Moving to greener pastures

Equine Learning Center

Photo by Bob Elbert.

As residents moved in to the just-opened apartment buildings in Fredericksen Court this semester, the former land tenants were preparing for a move to the southeast edge of campus. Just over a dozen of the university's horses took up residence in the newly constructed Equine Learning Center last week.

The facility will be used primarily for the animal science department's equine teaching program. It is located on the south side of Mortensen Road, west of the Ames/ISU Ice Arena and Hansen Agricultural Student Learning Center.

The 12,700-square-foot facility, which features 23 regular stalls and two isolation stalls, sits on a land parcel that includes about 65 acres of pasture for summer and fall grazing. An office, tack room and breeding lab should be completed by summer.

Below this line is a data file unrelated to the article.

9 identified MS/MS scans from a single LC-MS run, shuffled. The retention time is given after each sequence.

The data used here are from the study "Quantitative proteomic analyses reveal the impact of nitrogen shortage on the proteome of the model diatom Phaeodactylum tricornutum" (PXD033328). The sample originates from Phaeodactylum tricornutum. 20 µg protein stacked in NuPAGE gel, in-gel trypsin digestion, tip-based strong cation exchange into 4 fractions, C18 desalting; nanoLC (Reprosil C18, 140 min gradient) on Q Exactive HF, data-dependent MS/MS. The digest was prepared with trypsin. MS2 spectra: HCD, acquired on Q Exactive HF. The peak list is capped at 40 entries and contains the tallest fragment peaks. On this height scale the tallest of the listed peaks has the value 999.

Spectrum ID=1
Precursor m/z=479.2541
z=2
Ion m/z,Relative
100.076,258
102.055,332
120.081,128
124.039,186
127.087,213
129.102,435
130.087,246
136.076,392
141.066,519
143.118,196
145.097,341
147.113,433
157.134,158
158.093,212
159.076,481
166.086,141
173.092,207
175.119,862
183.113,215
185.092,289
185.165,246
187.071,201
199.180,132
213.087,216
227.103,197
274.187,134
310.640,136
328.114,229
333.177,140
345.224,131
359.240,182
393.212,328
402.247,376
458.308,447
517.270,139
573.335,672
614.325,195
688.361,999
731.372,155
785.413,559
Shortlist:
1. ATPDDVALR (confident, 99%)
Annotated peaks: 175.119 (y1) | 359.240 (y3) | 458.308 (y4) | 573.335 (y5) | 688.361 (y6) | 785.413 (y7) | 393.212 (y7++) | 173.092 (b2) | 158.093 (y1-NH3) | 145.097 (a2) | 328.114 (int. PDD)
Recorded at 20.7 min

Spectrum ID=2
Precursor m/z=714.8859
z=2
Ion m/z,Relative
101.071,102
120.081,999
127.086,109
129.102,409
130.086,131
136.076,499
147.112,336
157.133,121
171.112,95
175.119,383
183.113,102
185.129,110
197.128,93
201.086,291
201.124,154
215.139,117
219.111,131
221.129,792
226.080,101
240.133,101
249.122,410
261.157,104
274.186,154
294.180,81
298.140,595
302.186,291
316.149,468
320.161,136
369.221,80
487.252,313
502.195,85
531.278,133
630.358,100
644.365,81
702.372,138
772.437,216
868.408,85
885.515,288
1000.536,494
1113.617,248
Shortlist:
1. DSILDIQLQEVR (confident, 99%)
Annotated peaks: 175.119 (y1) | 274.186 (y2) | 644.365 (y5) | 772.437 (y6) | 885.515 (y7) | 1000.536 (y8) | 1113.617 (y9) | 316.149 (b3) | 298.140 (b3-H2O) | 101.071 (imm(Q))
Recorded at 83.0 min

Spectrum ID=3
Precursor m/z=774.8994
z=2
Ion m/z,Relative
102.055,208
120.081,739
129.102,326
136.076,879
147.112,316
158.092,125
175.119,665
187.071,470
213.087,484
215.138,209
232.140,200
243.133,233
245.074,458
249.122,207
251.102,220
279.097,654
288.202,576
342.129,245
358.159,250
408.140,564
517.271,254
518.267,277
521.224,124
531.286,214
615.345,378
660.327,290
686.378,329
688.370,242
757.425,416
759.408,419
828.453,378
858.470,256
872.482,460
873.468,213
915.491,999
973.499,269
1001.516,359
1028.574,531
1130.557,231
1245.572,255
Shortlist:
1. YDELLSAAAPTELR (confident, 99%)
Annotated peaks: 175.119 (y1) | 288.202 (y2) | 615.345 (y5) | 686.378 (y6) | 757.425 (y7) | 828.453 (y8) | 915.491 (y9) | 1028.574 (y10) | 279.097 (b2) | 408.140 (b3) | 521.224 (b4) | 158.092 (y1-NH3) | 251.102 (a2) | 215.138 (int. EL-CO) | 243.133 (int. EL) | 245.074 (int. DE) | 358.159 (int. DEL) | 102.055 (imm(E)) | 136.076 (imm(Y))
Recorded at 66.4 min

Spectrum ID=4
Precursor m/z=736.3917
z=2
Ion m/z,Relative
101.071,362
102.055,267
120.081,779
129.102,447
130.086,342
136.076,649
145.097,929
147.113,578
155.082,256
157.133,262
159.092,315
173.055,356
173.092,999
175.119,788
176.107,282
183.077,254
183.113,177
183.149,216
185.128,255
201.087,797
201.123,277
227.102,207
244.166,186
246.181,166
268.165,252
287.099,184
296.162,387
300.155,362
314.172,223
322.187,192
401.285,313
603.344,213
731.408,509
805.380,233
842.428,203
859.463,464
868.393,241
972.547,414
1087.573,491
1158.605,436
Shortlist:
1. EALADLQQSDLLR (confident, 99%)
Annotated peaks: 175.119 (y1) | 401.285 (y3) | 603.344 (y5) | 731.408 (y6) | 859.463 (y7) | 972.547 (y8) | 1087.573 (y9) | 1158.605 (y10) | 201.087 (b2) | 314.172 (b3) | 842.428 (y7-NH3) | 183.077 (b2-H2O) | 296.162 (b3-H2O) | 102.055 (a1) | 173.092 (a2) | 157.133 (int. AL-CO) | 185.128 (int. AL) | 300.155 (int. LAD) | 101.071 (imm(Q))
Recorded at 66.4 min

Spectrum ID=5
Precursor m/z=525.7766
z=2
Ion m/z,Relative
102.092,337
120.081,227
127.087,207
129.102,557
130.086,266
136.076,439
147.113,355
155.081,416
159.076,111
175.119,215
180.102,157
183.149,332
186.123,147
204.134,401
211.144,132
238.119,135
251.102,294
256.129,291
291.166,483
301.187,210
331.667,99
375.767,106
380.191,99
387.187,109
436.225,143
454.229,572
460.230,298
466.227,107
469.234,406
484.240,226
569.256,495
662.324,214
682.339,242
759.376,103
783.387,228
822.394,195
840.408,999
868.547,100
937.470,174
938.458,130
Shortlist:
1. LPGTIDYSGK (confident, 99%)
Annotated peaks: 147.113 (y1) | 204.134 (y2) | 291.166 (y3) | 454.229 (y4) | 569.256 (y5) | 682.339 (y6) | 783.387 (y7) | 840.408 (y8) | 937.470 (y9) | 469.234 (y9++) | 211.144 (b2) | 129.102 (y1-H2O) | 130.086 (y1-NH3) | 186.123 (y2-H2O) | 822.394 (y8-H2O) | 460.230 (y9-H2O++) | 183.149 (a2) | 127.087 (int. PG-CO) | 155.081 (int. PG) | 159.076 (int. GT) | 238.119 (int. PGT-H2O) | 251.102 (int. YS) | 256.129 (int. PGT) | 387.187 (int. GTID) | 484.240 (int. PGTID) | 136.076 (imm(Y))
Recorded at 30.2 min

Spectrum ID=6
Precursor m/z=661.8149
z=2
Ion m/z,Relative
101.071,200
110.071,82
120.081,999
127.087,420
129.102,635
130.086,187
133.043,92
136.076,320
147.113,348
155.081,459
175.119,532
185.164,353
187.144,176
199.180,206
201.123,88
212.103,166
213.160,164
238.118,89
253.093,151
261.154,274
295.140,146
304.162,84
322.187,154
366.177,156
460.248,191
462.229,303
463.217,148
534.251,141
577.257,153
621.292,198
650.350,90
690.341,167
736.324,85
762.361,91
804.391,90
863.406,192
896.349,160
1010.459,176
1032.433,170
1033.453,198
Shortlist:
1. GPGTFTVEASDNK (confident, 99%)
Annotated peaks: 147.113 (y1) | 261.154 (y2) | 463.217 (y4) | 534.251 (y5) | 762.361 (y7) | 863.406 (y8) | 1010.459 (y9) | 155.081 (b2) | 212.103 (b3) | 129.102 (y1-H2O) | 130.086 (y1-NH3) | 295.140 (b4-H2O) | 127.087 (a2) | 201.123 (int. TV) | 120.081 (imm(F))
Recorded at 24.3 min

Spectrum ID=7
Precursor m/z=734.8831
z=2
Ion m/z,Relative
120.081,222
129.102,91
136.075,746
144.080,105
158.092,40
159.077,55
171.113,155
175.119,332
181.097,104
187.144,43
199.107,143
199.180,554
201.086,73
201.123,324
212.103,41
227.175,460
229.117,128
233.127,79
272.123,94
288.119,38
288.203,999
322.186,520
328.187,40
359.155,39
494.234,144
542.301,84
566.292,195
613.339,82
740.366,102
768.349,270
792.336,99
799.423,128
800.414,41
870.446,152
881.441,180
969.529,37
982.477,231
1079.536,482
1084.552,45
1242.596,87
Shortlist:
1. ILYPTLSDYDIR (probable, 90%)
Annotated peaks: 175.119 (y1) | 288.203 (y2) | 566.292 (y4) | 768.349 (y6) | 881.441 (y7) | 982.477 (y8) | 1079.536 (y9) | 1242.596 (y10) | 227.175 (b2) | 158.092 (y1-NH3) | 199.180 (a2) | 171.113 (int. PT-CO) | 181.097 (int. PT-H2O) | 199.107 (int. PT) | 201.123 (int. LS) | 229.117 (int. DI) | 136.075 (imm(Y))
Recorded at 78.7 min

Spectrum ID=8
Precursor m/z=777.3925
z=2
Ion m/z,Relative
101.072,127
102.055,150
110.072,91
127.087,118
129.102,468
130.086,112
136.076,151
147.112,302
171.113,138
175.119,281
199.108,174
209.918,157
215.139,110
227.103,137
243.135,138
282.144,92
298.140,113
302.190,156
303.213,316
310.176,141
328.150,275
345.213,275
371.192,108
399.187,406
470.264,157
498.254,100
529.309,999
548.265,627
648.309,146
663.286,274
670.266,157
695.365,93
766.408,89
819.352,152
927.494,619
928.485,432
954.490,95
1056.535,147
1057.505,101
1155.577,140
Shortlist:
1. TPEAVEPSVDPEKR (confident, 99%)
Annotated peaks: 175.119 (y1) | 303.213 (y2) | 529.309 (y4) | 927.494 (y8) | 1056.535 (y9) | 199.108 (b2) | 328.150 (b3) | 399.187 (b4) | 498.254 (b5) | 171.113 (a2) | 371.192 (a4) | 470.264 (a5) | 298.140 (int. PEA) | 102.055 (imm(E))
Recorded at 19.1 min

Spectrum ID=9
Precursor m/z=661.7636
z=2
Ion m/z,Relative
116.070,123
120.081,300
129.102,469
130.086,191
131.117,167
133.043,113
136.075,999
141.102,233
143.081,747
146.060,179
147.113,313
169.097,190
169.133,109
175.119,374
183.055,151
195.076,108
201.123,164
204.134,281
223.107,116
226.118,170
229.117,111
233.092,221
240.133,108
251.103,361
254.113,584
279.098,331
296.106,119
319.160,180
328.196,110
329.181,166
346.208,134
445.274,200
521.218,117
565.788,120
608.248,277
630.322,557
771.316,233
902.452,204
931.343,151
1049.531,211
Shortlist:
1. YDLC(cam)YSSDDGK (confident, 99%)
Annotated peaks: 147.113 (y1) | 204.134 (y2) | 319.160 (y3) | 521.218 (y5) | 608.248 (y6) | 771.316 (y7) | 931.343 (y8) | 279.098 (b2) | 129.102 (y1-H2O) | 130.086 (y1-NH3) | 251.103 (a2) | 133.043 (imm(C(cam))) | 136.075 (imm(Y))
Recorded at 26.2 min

"When the breeding lab is complete, some of the reproduction classes may meet at the new facility," said horse farm manager Nikki Ferwerda. "Due to its close proximity to the new Hansen Agriculture Student Learning Center, horses used in classes can be easily moved from their stalls or the pasture to the new arena for many animal science classes."

Campus darlings

Birth announcements

Photos of the newborns are posted on the ISU Horse Barn's Facebook page. For more information about the equine program, including breeding and purchasing horses at ISU, contact Nikki Ferwerda (4-7669,

The new equine center does not mean the demise of the historic horse barns, which offer 17 stalls, three sheltered pens and five outdoor exercise pens on the north part of campus. Horses will be moved between the two facilities regularly and classes will be held at both locations. And, yes, the foals still will be born in the climate-controlled foaling stalls at the corner of Pammel and Stange roads.

Ferwerda said the university herd currently has an even mix of thoroughbreds and quarter horses, including 20 broodmares, three stallions and 10 yearlings. Three foals have been born so far, with another 16 expected through May.